Just the ticket: Noosa’s radical plan to deal with two million visitors a year

A Noosa Council discussion paper has proposed radical ideas like imposing a booking system and restricted access to its iconic national park to try to ease the impacts of tourism on the region.

The Noosa Council Destination Management Plan follows a community survey in which most respondents said tourism was good for the region, but 84 per cent also said the influx of people disrupted their lives, especially in terms of traffic, parking and access to facilities.

Noosa has about two million visitors a year and they bring in about $1.7 billion. By far the biggest number came from Brisbane.

Surge in population

The Noosa Council has already raised concerns about Queensland government forecasts that project a surge in population in south-east Queensland of six million by 2046. That would mean fundamental changes to the face of Noosa, as well as other council areas.

Logan Council has also raised questions about how the region could meet the housing requirements with a forecast need of 900,000 dwellings.

The state government has also announced Sunshine Coast community forums to provide a further mechanism for locals to directly engage with it to identify opportunities to grow the local economy and respond to community priorities.

Noosa’s discussion paper lists four scenarios for its major issues: Do nothing; steady state (current strategy); aspirational (desired) and transformational (profound change).

Radical proposals

The last two scenarios feature the most radical proposals.

They include paid parking for visitors in Noosa’s main Hastings Street, Noosa Parade and Gympie Terrace during peak periods.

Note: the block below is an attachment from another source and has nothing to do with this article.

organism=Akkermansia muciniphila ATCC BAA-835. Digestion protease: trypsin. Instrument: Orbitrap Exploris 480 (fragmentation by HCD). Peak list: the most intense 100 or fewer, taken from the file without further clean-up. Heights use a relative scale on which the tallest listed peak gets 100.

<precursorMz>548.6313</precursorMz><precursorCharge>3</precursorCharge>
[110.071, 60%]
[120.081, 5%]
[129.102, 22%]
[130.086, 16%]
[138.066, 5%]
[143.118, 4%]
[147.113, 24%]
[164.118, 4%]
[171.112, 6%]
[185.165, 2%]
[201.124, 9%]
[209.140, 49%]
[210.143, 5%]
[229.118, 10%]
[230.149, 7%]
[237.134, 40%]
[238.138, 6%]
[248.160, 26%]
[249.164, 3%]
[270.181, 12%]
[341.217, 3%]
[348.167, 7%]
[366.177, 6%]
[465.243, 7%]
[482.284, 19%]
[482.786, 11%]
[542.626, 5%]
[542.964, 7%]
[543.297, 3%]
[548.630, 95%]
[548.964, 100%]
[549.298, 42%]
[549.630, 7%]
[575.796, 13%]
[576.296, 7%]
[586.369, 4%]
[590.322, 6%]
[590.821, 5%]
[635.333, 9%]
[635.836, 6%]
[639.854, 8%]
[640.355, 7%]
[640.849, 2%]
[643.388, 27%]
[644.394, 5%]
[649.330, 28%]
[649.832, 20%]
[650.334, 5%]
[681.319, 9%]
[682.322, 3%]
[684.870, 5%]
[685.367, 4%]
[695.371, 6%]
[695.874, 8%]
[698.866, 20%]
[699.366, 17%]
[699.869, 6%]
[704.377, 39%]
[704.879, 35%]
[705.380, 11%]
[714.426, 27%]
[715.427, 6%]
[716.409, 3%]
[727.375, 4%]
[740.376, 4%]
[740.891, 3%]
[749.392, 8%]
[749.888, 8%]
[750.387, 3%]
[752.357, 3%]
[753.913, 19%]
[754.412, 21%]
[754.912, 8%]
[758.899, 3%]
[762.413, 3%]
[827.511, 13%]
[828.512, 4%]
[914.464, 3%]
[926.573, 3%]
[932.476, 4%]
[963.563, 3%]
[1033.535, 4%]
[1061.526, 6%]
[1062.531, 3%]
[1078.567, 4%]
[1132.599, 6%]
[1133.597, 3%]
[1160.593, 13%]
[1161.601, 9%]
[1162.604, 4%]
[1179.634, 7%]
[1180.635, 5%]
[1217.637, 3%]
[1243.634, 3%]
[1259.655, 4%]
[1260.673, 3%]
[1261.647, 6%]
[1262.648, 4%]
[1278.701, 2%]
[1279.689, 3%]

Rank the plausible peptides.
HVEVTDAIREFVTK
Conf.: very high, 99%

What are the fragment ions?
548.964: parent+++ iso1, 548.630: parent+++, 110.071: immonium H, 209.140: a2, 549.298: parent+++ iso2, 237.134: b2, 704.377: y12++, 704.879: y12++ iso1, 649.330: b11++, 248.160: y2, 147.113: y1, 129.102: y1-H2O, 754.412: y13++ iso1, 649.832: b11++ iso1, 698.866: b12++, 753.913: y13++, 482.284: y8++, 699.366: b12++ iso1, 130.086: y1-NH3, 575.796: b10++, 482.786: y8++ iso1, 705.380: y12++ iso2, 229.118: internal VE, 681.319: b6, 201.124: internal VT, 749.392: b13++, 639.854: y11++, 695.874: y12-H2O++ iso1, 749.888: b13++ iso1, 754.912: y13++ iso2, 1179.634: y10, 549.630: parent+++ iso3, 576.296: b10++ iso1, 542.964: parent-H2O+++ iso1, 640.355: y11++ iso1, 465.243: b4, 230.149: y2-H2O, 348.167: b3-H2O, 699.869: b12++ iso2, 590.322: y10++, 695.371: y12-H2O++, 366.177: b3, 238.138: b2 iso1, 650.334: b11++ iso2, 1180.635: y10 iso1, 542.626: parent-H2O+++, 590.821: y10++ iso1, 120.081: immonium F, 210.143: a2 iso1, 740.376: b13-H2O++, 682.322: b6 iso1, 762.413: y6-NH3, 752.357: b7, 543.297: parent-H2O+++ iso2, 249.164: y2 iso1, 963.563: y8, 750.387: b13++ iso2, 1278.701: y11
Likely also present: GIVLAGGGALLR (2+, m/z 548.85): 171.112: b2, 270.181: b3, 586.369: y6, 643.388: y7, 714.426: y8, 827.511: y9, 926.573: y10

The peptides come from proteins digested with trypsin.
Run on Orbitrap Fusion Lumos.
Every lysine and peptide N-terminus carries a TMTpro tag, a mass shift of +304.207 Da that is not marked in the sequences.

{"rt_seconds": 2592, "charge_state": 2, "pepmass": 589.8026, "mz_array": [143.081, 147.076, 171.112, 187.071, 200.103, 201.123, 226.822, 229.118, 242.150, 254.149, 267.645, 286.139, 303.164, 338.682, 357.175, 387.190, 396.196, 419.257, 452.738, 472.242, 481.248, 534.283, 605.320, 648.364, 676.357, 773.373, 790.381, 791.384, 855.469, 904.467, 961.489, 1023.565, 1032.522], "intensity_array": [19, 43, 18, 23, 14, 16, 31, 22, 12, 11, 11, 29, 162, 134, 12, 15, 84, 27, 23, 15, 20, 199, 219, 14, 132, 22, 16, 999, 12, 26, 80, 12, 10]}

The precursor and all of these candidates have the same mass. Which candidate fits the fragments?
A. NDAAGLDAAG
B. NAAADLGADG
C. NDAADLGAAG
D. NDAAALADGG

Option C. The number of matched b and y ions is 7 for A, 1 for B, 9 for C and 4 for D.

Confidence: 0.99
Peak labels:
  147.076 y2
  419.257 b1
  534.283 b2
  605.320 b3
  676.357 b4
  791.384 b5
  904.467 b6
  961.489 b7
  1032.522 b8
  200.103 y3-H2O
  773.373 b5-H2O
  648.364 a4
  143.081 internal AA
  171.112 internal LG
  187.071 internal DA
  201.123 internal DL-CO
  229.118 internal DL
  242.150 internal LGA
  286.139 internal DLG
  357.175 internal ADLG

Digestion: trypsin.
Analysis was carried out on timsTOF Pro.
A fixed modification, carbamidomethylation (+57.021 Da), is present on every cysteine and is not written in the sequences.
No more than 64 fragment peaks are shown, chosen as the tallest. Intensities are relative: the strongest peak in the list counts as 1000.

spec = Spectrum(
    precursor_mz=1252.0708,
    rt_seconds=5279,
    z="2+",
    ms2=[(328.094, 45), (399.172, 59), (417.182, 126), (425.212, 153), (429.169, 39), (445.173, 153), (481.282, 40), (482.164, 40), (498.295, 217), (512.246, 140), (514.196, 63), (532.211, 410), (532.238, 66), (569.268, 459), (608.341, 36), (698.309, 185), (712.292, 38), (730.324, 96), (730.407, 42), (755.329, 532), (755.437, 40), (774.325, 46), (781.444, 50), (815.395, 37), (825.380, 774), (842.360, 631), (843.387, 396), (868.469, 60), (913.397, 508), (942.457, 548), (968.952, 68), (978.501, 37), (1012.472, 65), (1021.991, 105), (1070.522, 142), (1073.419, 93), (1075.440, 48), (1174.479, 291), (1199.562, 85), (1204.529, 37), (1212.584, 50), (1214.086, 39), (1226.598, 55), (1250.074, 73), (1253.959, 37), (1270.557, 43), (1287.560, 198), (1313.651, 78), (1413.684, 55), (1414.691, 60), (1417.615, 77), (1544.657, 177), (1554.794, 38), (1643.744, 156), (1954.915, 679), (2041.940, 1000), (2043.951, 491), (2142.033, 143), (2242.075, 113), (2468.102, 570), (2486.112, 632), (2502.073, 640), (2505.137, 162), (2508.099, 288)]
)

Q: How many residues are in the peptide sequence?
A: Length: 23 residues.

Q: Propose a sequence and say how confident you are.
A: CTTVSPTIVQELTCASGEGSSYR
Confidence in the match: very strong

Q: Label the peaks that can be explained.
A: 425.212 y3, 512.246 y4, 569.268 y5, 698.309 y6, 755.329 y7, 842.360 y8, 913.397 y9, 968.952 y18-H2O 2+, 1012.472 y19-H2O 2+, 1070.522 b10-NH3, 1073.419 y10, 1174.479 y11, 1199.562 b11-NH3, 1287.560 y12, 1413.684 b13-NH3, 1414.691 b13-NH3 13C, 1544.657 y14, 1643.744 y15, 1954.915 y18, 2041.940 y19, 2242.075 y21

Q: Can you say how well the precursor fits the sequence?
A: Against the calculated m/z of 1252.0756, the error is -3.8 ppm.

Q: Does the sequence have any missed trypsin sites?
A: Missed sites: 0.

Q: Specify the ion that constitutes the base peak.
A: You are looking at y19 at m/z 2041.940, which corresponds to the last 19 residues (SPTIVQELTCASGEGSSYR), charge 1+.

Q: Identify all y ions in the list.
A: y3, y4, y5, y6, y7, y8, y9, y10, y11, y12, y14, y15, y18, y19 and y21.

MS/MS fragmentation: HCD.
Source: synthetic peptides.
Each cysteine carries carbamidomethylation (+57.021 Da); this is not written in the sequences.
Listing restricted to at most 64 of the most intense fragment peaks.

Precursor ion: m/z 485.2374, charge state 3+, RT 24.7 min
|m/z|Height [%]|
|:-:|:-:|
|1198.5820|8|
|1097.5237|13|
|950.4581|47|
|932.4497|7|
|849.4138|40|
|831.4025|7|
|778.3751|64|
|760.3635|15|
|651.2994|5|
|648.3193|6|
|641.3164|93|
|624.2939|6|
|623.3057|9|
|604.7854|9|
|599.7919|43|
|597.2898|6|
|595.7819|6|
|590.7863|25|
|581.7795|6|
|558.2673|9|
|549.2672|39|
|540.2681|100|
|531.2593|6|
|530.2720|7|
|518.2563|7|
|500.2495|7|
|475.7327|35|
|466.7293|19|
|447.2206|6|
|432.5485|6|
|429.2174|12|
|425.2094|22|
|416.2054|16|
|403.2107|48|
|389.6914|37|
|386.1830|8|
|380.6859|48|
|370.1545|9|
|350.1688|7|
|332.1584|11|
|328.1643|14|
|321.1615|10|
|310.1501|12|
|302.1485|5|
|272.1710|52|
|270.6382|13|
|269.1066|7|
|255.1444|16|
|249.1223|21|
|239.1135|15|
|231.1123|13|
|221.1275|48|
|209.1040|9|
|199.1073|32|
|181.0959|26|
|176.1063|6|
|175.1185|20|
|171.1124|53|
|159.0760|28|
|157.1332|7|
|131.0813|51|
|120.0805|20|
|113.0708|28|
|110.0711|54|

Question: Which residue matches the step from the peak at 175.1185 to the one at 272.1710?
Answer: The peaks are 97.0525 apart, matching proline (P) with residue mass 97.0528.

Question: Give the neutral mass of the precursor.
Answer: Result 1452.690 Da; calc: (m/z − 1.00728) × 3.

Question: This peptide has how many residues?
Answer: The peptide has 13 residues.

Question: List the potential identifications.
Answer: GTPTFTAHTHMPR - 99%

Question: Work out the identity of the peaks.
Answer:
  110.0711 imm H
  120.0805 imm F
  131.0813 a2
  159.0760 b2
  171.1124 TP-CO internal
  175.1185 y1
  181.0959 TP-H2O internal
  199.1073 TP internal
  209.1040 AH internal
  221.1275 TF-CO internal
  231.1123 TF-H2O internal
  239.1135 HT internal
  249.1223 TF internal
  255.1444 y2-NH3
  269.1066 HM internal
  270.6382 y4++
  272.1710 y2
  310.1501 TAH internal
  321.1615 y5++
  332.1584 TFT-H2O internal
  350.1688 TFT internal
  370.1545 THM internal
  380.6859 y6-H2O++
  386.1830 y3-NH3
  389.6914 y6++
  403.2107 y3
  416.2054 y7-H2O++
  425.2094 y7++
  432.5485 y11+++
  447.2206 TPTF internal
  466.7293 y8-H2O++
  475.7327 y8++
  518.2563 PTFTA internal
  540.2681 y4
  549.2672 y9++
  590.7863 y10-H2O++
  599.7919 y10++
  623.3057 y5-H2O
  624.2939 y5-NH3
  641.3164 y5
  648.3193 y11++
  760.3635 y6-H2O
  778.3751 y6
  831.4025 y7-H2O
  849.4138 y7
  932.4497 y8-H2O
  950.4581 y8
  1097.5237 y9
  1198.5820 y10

A transformational suggestion from the council was to make access to Noosa National Park along Park Road accessible only by a free bus during peak periods.

An aspirational target was to also limit traffic on Noosa North Shore for two hours either side of a high tide and to “develop a visitor pledge requiring a commitment to our community principles and Kabi Kabi cultural values to care for the shire”.

It also suggested excluding tourism businesses from its marketing if they did not align with “shared community values”.

A transformative action would be to “advocate for a restricted access and a booking system to the shire’s iconic landscapes e.g. Noosa National Park, Noosa North Shore” and the mandating of zero waste and zero emissions on all tourism operators.

Other suggestions were encouraging “the dispersal of overnight visitors” to the hinterland and reducing short-term letting in dwellings. It also suggested a shift away from event-based tourism, such as competitive events, to cultural and community events.

It also suggested attracting philanthropic contributions for environment and community development.

noosa visitors tourism

Noosa’s visitor and permanent resident numbers are expected to boom in the next two decades. Photo: Getty

Acting Mayor Frank Wilkie said communities and popular destinations around the world were having these conversations.

Evolving destination

Popular international tourism destinations such as Venice and Paris were imposing restrictions to prevent being loved to death by tourism.

“We know what we collectively value – Noosa’s natural assets and relaxed lifestyle, but we want to clarify how we can best enhance these as the destination evolves,” Wilkie said.

“Following feedback on the discussion paper, a destination management plan will be drafted reflecting views from our residents, business operators, visitors and tourism industry, which will help us grow well together with a shared vision.

“This is a future-setting conversation and we want to hear from everyone.”

This article first appeared in InQueensland and is republished here with permission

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